Hero’s welcome

Loaded with pasta carbonara, Nutella, carbohydrate drinks and Lucozade on a daily basis, Alan (a former Ferrybank AC juvenile hurdler), arrived home to a hero’s welcome in Tramore on Sunday, July 21, where he was greeted by friends and family.

“The red flag was up that evening so the fundraising swim we’d promoted earlier that week had to be cancelled, unfortunately, but we had a man and his 84-year-old mother come down from Donegal to cheer me in, and a couple from Cork came up too so I felt I had to do a swim myself – it really would have been a shame to have just walked up along the Prom and not come in the way I did. It would have been great to have had the swim as planned and lots of people in the water, but to see that many people there still meant a lot to me.”

Among the throng at the Lifeguard hut were Alan’s proud mother Marie, brother Evan and niece Aoibhe as he completed a remarkable 500-kilometre swim in honour of his late father Milo.

“I’d never have done the (marathon) lap of Ireland if Dad hadn’t had the stroke and I highly doubt I’d have swum the length of Ireland if he hadn’t died of cancer,” he said. “This has been my way of doing the best I can in the circumstances that have faced us. I was trying to grasp at a positive by raising some money for charities that try and help people who’ve been affected by cancer and stroke. None of this will bring him back but it’s given me something to focus on since he died; it’s made me feel like I’ve been doing something good and doing him proud.” Without fear of contradiction, Alan Corcoran can rest easy on that particular front.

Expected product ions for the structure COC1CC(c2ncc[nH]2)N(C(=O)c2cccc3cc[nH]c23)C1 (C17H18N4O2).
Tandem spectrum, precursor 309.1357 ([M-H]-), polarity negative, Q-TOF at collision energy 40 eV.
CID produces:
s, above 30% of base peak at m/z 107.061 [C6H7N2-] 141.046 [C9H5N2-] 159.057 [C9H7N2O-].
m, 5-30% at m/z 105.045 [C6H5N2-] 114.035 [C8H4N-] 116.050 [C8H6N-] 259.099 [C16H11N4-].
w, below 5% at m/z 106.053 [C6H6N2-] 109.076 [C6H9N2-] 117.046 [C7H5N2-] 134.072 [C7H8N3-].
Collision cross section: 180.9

If you wish to make a donation to Alan’s fundraising campaign, visit marathonman.co/donate

Alan Corcoran arrives home having completed a 500km swim from the Giants Causeway to Tramore, raising money for Solas and the Irish Heart Foundation. He’s pictured with Deirdre Corcoran, Aoibhe Corcoran, Evan Corcoran and Marie Corcoran. Photos: Joe Evans

Alan arrives home to hero’s welcome in Tramore.

Alan Corcoran pictured in Tramore with Derek “Skinner” O’Neill and Gavin Downey.

Comments are closed.

Contact Newsdesk: 051 874951

More Waterford News

Ambulances held up longer than ever

Elderly woman’s 75 minute ambulance wait

More by this Journalist

Barnardos marks 20 years at Clonard Park